Joanna Scutts reviews Linda Tirado book, Hand to Mouth: Living in Bootstrap America, in In These Times (Photo by Lisa F. Young via Shutterstock):
This is scary to admit. In a country with vast resources but a social safety net that’s been shredded to ribbons, “the layer between lower-middle class and poor is horrifyingly porous from above,” Tirado writes. “A lot of us live in that spongy divide.” Our finely tuned class distinctions are a way of trying to order that “spongy divide” and predict who will fall—not us! Tirado’s distinctions, on the other hand, are rooted in experience: “Poverty is when a quarter is a fucking miracle. Poor is when a dollar is a miracle. Broke is when five bucks is a miracle.” Working class, you have a place to live; middle class, that place is secure, even “nice,” and you can buy furniture and toys; and “rich is anything above that.” This is not about the 99% and the 1%, terms Tirado doesn’t use. When she addresses “rich people,” she means the people who can afford to buy this book and have the leisure to read it—not Koch-level plutocrats. People whose lives are relatively stable, who might have a decent credit score, health insurance, a bank account, retirement savings, the basic requirements of civic life that we have redefined as luxuries for the luckiest.
This important redefining of “rich” means that when Tirado addresses a final chapter to “Rich People,” the reader has to line up with the straw men: right-wing hypocrites who think the poor are lazy, or smug urbanites who believe that a lack of organic kale equals child abuse. I’m not a rich person, you want to protest—I don’t think it’s superior to get drunk on claret in a restaurant rather than on moonshine at the side of the road. But Tirado keeps tapping your knee and she’ll find a place that makes you jerk, where you find yourself thinking, I wouldn’t do that. You should make a different choice. Her refusal to flatter the reader gives the book its urgency and its force. It’s not a sob story (though it could make you weep with frustration); it’s a confrontation with the way that poor people are seen and judged day after day—by good liberals as well as evil Republicans, by the 99% as well as the 0.01%.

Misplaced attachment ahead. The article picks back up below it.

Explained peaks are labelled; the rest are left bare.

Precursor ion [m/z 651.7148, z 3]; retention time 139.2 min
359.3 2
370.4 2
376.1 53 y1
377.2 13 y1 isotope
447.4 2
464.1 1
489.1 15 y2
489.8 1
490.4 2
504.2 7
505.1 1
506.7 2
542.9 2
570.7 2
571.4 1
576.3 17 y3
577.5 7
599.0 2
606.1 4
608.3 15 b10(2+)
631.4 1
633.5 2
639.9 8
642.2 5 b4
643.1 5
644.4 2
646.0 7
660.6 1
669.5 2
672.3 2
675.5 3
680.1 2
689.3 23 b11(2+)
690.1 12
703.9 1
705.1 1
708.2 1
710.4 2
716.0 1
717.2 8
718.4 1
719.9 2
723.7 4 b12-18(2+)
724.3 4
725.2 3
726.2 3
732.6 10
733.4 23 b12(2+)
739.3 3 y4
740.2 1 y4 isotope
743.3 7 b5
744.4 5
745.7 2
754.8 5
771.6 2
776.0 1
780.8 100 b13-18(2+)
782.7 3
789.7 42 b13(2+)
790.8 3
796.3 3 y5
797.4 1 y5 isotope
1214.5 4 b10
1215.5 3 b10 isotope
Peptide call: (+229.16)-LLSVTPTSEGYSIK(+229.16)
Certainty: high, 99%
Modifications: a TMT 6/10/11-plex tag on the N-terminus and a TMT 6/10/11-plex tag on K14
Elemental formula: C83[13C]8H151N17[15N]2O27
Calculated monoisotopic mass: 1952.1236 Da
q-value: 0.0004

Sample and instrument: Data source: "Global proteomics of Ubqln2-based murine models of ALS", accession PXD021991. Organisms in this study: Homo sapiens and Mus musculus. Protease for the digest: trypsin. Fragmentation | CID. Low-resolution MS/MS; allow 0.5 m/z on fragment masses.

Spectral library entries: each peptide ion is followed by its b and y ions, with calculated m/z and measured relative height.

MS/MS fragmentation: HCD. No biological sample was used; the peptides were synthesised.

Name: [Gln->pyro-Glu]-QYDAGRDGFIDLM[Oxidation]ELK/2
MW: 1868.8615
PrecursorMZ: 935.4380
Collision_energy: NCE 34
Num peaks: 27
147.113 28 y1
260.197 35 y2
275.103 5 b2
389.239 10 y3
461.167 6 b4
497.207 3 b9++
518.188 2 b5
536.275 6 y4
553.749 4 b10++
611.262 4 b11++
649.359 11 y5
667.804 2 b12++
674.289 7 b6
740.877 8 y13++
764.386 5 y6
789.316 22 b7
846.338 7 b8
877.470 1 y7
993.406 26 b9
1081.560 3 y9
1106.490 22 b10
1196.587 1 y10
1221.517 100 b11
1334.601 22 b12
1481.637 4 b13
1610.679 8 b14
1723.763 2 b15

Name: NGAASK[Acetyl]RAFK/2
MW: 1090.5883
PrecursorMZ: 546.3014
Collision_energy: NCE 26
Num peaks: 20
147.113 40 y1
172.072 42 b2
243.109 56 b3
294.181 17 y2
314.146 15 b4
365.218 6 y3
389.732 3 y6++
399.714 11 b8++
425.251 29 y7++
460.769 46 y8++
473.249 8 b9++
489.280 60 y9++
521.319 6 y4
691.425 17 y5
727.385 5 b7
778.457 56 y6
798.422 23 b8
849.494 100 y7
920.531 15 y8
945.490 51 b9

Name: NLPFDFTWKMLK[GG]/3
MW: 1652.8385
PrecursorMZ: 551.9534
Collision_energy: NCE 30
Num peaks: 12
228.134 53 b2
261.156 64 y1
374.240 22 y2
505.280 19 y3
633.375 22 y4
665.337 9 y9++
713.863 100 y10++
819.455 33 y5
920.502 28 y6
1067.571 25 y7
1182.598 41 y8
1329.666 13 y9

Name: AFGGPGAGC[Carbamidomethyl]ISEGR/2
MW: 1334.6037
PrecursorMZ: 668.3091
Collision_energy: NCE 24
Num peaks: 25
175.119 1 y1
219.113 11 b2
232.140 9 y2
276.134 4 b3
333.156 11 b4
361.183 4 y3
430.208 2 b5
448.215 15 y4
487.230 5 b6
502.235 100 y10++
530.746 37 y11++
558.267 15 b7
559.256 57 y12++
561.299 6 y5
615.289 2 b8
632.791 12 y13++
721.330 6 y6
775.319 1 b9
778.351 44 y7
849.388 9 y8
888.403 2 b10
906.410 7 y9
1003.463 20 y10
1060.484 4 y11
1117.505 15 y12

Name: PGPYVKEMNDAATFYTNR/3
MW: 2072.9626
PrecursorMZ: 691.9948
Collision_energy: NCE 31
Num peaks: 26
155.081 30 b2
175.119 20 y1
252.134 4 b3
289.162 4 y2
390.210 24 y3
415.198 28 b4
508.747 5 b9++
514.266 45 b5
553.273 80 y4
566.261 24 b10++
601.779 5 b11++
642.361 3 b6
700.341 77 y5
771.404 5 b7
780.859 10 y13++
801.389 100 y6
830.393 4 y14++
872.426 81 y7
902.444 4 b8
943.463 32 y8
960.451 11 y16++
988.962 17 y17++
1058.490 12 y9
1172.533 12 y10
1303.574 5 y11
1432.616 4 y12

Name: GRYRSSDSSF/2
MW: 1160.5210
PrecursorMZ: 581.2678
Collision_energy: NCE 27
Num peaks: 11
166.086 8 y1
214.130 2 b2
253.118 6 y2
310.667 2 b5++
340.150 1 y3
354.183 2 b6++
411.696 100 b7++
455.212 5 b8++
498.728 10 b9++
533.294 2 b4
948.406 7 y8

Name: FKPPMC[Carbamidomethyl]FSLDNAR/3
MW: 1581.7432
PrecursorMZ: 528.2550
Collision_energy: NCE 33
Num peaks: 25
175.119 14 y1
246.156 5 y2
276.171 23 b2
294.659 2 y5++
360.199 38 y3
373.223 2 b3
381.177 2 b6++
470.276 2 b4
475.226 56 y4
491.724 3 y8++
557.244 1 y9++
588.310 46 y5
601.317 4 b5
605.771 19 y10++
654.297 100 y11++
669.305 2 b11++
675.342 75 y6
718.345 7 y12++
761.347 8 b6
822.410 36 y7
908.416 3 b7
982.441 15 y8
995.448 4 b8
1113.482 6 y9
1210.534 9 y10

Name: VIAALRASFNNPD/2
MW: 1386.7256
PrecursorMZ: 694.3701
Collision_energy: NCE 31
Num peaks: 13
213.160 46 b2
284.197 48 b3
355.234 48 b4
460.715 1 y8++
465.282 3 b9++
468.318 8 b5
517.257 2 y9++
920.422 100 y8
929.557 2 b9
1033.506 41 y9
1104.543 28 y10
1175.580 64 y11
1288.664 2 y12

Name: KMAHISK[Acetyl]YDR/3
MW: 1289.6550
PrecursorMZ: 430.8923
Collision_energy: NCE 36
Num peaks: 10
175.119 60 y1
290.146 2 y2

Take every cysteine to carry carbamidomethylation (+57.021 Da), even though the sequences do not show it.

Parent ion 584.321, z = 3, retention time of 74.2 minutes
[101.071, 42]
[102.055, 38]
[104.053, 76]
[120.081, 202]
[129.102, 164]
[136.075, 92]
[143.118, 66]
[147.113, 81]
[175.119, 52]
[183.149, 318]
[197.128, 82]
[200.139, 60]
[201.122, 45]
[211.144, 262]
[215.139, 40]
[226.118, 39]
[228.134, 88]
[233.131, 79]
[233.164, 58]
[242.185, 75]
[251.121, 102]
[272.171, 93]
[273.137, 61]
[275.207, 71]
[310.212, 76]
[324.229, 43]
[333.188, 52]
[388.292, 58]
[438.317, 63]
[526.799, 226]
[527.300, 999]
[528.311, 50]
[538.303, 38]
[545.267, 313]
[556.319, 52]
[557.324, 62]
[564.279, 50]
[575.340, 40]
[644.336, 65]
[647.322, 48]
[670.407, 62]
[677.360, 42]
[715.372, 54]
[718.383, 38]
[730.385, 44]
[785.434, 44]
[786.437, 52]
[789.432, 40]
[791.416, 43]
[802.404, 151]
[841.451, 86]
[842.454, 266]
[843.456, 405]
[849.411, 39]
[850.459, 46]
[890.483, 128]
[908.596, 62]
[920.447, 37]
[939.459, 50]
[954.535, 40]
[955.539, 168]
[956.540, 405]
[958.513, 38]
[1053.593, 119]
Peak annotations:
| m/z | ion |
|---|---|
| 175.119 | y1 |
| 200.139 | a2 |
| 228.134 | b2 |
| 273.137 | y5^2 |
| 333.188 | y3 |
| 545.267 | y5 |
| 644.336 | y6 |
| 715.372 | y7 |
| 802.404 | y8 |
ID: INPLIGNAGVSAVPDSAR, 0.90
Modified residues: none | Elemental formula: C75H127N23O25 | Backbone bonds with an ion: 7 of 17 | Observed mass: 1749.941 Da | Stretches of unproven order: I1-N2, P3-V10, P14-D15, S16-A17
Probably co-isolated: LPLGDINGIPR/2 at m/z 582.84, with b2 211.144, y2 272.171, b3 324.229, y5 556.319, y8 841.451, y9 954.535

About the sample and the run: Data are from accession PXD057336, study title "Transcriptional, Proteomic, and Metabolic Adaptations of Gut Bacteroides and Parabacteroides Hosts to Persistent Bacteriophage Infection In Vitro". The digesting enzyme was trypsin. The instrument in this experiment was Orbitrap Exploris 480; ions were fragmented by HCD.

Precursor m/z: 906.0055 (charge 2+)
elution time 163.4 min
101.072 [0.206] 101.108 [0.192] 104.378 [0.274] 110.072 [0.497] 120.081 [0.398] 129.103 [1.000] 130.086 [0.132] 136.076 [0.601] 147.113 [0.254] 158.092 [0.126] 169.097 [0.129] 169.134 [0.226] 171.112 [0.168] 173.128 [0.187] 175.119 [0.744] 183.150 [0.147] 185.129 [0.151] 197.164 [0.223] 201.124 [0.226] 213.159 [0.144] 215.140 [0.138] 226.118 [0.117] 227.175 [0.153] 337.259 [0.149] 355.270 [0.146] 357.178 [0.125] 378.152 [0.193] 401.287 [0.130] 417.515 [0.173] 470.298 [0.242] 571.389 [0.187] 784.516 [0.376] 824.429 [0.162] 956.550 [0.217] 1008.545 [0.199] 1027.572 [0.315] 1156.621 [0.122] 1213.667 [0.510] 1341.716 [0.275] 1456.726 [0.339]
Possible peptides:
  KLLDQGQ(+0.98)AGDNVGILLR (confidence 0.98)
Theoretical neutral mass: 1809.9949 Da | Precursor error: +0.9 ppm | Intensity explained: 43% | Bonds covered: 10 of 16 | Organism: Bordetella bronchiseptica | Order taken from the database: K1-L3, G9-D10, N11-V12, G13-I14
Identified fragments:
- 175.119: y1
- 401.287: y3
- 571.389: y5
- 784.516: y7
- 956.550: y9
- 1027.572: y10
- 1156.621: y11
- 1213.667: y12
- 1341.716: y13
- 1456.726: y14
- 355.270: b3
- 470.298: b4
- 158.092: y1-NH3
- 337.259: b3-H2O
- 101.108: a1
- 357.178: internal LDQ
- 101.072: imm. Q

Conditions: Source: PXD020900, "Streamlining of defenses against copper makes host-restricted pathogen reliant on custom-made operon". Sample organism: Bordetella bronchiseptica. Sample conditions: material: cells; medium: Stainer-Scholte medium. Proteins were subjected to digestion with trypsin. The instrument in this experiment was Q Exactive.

Tirado’s stories, her calculations, and her statistics are not new. When you reach a chapter called “You Can’t Pay a Doctor in Chickens Anymore,” you take a deep breath, because you know what’s coming. It’s still shocking, though, that an expectant first-time mother on Medicaid can’t find a clinic to give her care and has to rely on books, friends and Google until she shows up at the ER to give birth. Dental care, mental health care, vision care, preventative care—it all costs money, and its lack is written on the bodies of the poor. We might imagine that people who clean toilets or fry fast food are exhausted and demoralized; we might not appreciate that they probably have to ask their boss for permission to pee, since American workers aren’t guaranteed bathroom breaks. We might not always register that the service worker speaking in perky inanities is reading from a script and can be fired if she misses a word. We might not do the math to calculate that the earnings from a 40-hour-a-week job on minimum wage, after half go to housing, equal $7,540. Per year. Even a more generous calculation—10 bucks an hour, one-third on rent—gives you 10 unallocated dollars a day, so “the world is your oyster.” In case the tone’s too subtle here, Tirado clarifies: “The math doesn’t fucking work.”